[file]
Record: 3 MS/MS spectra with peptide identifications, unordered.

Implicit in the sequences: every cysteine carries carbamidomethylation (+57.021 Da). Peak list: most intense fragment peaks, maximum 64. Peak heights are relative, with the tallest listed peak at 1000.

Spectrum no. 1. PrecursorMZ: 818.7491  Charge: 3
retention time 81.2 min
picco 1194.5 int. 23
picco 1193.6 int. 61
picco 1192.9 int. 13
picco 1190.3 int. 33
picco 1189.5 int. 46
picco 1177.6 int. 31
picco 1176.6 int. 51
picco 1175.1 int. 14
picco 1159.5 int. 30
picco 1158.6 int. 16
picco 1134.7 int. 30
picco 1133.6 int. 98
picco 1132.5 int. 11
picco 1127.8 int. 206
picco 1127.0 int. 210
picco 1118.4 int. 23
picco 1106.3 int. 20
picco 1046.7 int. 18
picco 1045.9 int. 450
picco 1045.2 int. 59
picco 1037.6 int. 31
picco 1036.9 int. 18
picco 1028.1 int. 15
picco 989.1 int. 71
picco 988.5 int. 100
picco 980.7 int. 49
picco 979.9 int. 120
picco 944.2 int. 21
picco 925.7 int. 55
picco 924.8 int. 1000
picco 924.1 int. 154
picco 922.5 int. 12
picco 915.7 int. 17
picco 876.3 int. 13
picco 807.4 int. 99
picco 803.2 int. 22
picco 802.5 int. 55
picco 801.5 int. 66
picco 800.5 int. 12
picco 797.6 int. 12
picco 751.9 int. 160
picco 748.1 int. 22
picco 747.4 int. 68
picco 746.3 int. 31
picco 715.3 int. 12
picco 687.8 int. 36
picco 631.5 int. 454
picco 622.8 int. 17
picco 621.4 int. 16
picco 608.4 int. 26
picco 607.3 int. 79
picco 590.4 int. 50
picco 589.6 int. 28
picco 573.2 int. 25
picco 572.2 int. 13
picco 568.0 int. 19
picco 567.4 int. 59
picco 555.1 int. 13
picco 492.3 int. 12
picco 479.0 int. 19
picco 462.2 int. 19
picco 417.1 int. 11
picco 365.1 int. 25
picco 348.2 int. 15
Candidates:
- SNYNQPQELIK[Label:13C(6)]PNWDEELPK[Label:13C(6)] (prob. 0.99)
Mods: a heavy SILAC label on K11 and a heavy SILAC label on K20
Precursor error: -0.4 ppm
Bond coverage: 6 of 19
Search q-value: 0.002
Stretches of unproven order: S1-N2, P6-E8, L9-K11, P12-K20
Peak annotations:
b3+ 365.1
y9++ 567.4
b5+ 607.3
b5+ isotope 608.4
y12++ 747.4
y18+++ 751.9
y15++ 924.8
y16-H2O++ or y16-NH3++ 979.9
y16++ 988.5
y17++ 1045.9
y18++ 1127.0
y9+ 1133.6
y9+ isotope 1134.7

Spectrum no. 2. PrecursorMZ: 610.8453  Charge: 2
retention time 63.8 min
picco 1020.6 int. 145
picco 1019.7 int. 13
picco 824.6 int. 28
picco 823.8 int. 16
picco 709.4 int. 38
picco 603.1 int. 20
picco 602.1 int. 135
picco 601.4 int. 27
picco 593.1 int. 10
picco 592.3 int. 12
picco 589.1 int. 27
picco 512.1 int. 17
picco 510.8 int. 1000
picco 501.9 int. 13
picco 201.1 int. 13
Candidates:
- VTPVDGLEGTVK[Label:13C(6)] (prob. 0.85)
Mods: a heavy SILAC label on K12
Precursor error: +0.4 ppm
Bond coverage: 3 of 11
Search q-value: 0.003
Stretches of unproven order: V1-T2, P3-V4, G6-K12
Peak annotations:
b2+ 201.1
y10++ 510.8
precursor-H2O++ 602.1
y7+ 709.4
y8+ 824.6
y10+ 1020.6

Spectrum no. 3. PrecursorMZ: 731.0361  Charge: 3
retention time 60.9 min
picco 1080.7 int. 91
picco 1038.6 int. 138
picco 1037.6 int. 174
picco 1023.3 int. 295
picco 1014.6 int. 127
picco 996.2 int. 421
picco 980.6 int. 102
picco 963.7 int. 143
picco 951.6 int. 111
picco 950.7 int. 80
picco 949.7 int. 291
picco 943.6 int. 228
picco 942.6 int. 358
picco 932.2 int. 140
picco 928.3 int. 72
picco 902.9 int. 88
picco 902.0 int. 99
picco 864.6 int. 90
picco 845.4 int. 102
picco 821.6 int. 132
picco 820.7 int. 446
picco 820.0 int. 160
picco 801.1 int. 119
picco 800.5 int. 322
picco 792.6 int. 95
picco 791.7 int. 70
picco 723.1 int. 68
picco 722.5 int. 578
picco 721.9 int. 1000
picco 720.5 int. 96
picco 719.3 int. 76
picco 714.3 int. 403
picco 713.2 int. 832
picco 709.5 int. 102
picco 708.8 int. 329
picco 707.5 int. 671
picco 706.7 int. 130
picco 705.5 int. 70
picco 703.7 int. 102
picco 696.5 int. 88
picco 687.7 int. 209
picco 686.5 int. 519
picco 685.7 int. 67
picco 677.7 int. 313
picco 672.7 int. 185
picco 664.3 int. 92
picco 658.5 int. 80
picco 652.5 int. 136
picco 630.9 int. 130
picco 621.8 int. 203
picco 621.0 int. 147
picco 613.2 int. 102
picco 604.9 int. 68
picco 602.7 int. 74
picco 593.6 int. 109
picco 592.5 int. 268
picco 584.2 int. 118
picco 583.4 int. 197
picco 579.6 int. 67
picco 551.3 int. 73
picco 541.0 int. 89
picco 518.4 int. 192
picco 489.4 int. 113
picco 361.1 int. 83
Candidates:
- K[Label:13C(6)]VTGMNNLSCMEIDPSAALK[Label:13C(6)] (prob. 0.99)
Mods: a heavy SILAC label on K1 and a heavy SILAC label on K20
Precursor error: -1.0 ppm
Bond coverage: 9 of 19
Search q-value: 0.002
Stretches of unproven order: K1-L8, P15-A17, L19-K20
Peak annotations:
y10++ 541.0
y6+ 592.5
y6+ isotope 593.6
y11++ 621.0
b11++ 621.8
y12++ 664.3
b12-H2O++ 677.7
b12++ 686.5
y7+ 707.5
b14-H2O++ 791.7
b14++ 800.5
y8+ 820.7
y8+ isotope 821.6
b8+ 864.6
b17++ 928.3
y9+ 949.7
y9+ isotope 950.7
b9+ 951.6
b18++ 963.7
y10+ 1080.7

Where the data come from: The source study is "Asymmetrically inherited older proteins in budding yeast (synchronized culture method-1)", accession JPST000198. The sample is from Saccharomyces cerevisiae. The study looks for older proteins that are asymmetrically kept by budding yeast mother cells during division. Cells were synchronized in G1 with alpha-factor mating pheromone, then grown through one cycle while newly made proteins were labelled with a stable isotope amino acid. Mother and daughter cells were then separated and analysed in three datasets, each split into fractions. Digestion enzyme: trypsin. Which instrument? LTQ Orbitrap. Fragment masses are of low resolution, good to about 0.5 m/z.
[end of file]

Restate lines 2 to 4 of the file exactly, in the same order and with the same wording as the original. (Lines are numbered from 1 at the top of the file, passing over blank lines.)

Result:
Implicit in the sequences: every cysteine carries carbamidomethylation (+57.021 Da). Peak list: most intense fragment peaks, maximum 64. Peak heights are relative, with the tallest listed peak at 1000.

Spectrum no. 1. PrecursorMZ: 818.7491  Charge: 3
retention time 81.2 min